Projection technology has its origins in ancient human history. As early as 300-400 BCE, humanity has been inventing ways to manipulate light to capture and project images. Like their ancient predecessors, modern projectors still manipulate light, but they do so in a very sophisticated manner. Most projectors found in today’s conference rooms and classrooms use DLP (Digital Light Processing) technology. DLP projectors use a specialized chip, called a “digital micromirror device” (DMD) to create the image that will be projected. DMD chips use thousands of microscopic mirrors, which can each rapidly toggle to reflect light through the projector lens. Each mirror on the DMD chip roughly represents one pixel of the final image.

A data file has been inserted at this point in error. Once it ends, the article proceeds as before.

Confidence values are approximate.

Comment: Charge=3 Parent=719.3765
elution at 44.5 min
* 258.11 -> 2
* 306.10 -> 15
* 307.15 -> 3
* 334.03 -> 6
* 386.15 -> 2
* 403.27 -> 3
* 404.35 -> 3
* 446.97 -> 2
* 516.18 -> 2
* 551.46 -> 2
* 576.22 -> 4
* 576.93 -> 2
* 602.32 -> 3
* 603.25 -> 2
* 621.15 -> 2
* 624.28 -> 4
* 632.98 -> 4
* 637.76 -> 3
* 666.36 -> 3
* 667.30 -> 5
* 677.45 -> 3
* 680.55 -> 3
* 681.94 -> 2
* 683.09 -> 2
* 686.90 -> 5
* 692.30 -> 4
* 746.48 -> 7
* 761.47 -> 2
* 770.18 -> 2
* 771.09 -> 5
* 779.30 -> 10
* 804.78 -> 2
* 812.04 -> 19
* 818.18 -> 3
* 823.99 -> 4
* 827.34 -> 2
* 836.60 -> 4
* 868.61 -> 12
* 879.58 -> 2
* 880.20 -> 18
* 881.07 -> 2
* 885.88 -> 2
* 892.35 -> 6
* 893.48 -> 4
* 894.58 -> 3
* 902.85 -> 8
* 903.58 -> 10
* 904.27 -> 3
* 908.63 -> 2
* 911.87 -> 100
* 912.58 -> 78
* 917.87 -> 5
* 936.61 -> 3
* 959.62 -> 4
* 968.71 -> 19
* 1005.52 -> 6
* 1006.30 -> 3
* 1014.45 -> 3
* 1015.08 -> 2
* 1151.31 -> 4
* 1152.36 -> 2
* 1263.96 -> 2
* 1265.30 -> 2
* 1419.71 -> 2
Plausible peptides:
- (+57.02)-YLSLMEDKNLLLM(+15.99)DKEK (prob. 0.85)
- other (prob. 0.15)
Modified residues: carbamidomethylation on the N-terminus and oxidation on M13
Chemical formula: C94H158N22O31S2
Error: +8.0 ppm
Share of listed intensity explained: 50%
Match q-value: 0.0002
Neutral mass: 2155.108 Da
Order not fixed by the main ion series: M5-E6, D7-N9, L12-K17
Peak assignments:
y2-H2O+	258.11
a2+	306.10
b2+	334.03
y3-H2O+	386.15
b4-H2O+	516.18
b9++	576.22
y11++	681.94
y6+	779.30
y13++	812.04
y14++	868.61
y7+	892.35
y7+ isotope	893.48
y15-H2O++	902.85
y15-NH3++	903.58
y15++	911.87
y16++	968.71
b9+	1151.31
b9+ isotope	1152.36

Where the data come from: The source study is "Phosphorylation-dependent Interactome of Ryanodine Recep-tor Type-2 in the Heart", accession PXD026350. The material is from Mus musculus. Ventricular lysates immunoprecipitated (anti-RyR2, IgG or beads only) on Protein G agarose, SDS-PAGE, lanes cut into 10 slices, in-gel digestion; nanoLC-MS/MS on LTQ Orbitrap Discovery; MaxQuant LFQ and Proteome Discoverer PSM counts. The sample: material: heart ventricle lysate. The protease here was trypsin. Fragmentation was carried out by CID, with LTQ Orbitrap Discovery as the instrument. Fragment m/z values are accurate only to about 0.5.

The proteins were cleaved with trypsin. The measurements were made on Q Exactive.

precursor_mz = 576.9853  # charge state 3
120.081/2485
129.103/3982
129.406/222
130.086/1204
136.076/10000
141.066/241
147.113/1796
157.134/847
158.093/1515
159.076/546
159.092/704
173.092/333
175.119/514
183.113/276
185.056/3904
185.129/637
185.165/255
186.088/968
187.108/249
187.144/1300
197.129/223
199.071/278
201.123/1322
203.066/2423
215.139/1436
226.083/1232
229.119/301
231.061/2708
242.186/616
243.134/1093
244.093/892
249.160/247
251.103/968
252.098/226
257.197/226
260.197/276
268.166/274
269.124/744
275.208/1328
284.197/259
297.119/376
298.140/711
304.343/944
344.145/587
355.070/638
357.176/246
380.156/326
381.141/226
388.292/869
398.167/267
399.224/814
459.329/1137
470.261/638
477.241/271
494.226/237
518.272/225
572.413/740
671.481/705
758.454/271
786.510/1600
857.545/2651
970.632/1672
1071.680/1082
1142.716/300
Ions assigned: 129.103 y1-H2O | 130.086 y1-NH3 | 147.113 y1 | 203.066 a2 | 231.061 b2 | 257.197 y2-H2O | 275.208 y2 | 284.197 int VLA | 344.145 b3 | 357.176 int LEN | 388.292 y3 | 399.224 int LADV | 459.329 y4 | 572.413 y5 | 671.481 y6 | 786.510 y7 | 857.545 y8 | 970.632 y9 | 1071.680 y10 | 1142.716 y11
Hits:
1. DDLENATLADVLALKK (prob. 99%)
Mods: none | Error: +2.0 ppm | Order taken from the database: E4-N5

DLP projectors use a few different kinds of technology to project images with a vibrant array of colors. One projection technology creates the display by placing a wheel of transparent colors between the projector lamp and the DMD chip. The mirrors on the DMD chip toggle in unison as each color on the wheel rotates past the lamp. In slow motion, only one color is projected at a time, but the mirrors and wheel move rapidly enough that the projected colors create a seamless image for the viewers. Another DLP projection technology uses three DMD chips and a prism. The prism splits the light from the projector lamp into the three primary colors. These colors are beamed to a dedicated DMD chip, which reflect the light through the lens to create the final image.
If your company has excess conference room and presentation systems, IT Liquidators can turn that surplus projection equipment into cash. We purchase a variety of corporate presentation technology, including DLP projectors and more. Here are some of the major projector manufacturers we purchase:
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